Reply in depth: don’t just write a three-word incomplete sentence, provide informational details specific to their query or concern. Try to think what they might ask next and address their questions in advance. This method will help to reduce the number of message exchanges between you and the customer and it will impress the customer. Overtime, there will be generic questions that you will start to identify and you will be able to apprehend and even answer their query before they are asked.
    HotKeys: write up detailed generic responses to your major concerns and create HotKey answers. Compile a list of all your generic queries and publish a FAQ on your site (but keep it short and sweet – don’t inundate customers with too complex questions/answers).
    It can’t hurt be friendly – don’t just copy-paste answers, add a personal touch to the email – address your customer by their name and be sure to sign your name at the end of the message as well, it reaffirms that the two of you are real human beings talking to one another.

Now that we’ve gone through the plain old common sense tips and tricks, here’s an example of a listing that encapsulates all these simple common sense rules. You may notice that it’s not designed by a professional graphic artist, rather by an everyday seller who uses common sense to build trust, display the product, and produces an equally balanced eye-catching and informational listing:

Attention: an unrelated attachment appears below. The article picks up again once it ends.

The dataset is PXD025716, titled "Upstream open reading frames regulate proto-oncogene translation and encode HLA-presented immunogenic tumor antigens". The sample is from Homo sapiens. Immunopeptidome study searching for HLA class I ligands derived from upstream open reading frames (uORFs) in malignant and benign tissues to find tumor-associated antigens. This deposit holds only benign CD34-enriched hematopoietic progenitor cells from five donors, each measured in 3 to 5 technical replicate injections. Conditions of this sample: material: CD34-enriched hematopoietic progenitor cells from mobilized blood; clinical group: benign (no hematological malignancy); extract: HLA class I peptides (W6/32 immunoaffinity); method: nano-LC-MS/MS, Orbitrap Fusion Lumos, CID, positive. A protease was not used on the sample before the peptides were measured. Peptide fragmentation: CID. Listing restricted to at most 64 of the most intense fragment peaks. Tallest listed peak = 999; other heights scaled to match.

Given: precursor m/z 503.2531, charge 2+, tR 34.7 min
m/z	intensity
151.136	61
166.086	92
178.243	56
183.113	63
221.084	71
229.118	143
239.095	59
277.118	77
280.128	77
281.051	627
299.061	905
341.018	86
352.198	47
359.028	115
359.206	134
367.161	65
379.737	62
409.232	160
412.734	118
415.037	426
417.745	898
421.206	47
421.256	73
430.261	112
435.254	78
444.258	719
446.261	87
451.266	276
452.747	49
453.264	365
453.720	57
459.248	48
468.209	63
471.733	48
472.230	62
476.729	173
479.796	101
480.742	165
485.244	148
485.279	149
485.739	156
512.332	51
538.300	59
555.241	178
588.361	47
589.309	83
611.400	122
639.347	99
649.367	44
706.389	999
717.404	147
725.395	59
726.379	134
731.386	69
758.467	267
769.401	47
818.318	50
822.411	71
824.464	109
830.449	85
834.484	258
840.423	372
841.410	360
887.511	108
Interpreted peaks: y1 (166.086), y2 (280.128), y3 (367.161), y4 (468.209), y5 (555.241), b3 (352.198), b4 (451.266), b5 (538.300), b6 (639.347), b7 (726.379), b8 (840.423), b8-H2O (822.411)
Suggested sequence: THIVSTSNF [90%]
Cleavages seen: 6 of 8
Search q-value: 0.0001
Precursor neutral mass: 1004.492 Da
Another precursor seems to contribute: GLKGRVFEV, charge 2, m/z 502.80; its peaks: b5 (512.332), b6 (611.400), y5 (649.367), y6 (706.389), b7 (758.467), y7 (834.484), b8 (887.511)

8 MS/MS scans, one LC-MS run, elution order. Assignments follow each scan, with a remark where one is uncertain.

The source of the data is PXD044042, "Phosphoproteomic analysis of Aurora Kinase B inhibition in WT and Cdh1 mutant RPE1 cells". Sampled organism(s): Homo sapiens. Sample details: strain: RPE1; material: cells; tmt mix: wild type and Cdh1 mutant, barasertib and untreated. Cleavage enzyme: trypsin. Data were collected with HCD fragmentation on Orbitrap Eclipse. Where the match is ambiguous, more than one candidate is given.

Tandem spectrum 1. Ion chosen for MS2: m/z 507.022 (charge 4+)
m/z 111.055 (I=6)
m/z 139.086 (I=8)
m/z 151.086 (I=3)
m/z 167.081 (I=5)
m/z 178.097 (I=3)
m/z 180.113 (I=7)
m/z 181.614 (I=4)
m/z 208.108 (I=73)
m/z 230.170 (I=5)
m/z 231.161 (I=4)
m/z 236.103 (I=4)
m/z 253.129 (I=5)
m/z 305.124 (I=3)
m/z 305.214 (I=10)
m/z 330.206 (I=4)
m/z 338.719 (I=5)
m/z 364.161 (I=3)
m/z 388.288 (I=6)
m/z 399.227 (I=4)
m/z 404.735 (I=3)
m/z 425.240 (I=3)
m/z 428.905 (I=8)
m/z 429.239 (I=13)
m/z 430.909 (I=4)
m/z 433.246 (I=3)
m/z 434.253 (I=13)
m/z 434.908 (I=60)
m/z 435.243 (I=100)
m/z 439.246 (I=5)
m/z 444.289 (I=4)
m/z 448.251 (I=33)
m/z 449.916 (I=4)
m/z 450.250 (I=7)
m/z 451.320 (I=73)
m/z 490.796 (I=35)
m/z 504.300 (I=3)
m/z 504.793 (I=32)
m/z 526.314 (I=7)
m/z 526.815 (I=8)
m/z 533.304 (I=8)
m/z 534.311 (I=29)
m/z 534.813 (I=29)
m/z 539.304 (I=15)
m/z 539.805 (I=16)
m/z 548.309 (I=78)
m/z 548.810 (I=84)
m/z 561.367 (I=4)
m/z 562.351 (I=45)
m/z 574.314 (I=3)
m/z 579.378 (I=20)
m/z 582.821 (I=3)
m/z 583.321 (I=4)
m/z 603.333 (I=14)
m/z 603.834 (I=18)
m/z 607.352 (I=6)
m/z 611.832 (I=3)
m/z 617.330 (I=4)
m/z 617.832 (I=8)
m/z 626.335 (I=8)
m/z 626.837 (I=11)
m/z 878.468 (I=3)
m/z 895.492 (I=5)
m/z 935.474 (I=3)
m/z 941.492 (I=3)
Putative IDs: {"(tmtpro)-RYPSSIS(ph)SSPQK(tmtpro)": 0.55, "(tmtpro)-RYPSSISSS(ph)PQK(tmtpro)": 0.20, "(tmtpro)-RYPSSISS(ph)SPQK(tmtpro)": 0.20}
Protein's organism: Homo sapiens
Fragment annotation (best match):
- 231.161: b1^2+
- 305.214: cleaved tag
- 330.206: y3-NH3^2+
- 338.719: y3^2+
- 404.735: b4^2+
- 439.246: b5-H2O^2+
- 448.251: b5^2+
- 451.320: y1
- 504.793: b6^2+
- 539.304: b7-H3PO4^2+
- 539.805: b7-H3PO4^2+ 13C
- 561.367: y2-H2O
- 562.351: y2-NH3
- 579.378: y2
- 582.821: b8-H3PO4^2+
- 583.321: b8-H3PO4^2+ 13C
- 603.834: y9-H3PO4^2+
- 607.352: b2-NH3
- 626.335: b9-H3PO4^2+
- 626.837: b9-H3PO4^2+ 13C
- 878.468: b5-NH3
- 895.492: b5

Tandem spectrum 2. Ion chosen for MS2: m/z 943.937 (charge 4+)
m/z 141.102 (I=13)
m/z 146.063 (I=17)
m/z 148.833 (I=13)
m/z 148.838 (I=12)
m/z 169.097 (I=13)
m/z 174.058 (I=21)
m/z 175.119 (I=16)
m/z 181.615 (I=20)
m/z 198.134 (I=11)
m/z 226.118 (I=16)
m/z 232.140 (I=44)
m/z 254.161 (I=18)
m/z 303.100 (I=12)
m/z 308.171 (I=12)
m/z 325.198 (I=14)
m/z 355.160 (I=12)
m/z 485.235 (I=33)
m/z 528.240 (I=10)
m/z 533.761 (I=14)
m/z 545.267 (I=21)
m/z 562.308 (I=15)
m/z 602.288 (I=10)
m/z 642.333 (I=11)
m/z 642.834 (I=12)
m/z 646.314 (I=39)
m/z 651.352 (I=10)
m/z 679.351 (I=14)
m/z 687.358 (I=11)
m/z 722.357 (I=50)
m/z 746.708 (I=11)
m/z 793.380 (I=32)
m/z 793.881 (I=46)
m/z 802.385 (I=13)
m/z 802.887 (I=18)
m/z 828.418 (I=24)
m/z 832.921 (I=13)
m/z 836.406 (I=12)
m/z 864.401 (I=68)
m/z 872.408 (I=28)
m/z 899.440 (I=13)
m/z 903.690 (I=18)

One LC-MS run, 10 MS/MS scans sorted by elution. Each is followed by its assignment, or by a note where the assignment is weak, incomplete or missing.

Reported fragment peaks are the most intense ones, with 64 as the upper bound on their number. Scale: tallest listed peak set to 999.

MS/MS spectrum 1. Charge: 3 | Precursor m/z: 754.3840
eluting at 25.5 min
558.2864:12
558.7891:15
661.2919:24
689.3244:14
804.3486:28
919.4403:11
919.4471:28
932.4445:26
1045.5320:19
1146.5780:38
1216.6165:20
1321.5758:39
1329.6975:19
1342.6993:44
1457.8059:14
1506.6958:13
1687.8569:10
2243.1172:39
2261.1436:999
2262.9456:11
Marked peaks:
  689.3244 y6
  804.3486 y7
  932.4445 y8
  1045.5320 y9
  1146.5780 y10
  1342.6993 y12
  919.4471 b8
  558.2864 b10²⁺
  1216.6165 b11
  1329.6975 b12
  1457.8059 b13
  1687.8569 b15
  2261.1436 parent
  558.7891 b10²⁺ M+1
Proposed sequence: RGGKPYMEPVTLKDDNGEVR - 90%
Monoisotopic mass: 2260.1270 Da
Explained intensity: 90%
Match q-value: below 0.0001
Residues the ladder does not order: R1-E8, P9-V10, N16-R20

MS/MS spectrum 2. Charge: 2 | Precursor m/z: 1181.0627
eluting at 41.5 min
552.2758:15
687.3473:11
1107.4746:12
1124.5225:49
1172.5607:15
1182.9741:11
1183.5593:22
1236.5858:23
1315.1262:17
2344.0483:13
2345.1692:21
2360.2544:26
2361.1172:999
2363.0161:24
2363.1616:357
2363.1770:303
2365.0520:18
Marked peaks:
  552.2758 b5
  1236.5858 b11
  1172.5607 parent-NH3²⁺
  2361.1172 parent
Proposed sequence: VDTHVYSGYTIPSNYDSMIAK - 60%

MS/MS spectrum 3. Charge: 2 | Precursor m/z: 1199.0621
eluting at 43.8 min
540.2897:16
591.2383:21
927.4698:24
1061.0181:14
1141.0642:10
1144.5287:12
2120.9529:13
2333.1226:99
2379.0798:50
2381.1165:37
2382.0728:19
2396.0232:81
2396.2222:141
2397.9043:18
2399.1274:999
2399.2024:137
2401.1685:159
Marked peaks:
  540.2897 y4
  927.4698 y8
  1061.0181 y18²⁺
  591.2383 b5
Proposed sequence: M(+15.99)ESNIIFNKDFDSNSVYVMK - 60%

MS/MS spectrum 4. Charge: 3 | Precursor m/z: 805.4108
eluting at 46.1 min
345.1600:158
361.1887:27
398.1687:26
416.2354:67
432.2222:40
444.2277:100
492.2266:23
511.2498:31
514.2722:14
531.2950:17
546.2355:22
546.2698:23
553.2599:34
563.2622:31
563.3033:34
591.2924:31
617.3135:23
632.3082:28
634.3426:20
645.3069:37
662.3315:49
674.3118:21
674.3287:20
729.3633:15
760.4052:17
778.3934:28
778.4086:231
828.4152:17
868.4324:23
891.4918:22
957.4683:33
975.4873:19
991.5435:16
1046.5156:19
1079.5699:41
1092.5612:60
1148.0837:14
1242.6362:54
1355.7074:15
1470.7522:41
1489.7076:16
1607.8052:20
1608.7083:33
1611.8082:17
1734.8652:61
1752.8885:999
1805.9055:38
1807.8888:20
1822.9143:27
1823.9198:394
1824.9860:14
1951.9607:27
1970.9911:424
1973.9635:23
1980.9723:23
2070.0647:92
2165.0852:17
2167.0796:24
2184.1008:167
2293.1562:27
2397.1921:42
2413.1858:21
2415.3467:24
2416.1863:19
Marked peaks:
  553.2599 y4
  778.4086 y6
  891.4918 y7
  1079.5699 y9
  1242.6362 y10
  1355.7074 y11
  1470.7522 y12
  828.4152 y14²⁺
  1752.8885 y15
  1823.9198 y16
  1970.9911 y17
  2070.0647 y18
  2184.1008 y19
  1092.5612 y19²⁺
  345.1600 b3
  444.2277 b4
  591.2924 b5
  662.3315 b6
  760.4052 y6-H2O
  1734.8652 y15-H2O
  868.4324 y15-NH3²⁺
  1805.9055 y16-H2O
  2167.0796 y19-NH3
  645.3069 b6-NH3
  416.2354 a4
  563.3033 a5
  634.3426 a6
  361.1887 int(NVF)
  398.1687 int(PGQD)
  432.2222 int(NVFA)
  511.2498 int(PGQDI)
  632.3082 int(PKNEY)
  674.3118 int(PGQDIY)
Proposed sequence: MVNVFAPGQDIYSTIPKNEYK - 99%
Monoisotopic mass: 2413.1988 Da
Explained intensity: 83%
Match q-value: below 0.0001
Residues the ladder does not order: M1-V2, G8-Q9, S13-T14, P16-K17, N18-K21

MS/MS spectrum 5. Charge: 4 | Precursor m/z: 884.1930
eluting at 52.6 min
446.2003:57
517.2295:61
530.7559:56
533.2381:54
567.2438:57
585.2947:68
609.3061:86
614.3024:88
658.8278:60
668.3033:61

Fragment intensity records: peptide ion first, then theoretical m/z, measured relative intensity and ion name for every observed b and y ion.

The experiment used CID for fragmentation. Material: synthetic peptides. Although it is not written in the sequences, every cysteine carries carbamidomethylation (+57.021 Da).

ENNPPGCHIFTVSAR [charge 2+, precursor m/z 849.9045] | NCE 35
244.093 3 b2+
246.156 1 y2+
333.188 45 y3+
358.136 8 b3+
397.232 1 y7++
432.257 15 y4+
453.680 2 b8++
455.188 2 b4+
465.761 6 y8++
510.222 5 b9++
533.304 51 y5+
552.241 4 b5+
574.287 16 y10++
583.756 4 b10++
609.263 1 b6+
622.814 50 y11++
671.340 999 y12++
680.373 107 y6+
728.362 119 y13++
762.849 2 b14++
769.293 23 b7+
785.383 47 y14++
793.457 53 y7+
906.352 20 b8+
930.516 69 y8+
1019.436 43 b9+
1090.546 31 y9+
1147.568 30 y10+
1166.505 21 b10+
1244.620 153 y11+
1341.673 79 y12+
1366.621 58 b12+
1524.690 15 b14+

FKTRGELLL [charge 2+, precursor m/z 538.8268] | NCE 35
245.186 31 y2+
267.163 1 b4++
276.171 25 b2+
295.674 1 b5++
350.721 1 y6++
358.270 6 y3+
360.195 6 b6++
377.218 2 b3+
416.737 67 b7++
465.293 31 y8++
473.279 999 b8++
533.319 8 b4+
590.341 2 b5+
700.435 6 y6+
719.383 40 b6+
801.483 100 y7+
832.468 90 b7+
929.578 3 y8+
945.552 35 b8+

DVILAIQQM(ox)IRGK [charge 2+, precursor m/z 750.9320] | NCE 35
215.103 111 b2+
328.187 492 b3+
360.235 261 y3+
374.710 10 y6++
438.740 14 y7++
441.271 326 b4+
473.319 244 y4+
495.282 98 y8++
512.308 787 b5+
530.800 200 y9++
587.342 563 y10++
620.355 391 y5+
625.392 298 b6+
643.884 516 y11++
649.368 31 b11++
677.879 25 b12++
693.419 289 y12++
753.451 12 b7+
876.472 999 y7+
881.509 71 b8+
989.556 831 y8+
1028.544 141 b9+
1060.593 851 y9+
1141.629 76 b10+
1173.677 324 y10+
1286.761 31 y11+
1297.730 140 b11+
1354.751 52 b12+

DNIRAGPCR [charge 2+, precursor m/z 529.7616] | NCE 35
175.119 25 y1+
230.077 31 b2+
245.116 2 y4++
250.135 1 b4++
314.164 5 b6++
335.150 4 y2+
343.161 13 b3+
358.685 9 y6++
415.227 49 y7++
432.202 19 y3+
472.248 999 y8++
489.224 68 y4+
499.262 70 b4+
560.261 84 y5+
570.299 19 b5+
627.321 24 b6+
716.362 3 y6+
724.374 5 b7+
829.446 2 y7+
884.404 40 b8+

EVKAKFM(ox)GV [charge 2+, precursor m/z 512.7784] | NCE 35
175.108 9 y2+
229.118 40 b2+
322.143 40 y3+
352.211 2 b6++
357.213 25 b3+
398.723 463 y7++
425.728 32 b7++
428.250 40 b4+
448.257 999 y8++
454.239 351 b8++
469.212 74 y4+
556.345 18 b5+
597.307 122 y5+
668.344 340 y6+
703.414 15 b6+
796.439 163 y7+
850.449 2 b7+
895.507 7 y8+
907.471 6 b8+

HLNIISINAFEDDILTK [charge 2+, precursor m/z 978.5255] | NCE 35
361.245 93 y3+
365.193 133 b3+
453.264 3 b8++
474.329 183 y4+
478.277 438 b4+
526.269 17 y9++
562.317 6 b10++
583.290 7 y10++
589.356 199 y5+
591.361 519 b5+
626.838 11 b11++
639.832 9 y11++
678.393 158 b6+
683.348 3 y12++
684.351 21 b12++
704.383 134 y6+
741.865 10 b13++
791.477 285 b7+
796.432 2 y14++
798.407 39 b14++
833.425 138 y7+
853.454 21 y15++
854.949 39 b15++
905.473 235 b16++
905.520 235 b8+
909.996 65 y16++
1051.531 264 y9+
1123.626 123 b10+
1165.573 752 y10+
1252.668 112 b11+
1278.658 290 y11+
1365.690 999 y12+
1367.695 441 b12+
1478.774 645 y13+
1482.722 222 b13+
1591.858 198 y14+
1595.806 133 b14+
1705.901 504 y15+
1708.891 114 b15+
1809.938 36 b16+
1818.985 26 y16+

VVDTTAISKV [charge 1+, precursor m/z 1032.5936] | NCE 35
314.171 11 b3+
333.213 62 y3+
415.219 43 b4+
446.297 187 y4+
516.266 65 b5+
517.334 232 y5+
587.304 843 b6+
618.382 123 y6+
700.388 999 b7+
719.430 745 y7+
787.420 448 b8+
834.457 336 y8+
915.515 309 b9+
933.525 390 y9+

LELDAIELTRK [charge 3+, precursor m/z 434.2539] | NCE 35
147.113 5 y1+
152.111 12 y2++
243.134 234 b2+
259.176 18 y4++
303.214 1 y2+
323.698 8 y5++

Crazy Lister Case Study Example

Case study of listing created by CrazyLister

Quick summary of why this listing works:

First, the seller exhibits a strong logo and provides personalized information (a photograph of his family), or an indication of trust. This immediately provides visitors with strong social proof and authenticity. In conjunction with breaking the anonymity of online selling with photos of his family, the seller also immediately provides accurate images of product itself. Nothing is vague or left to the imagination. Following in suit with clear images of the product is a written description of the item.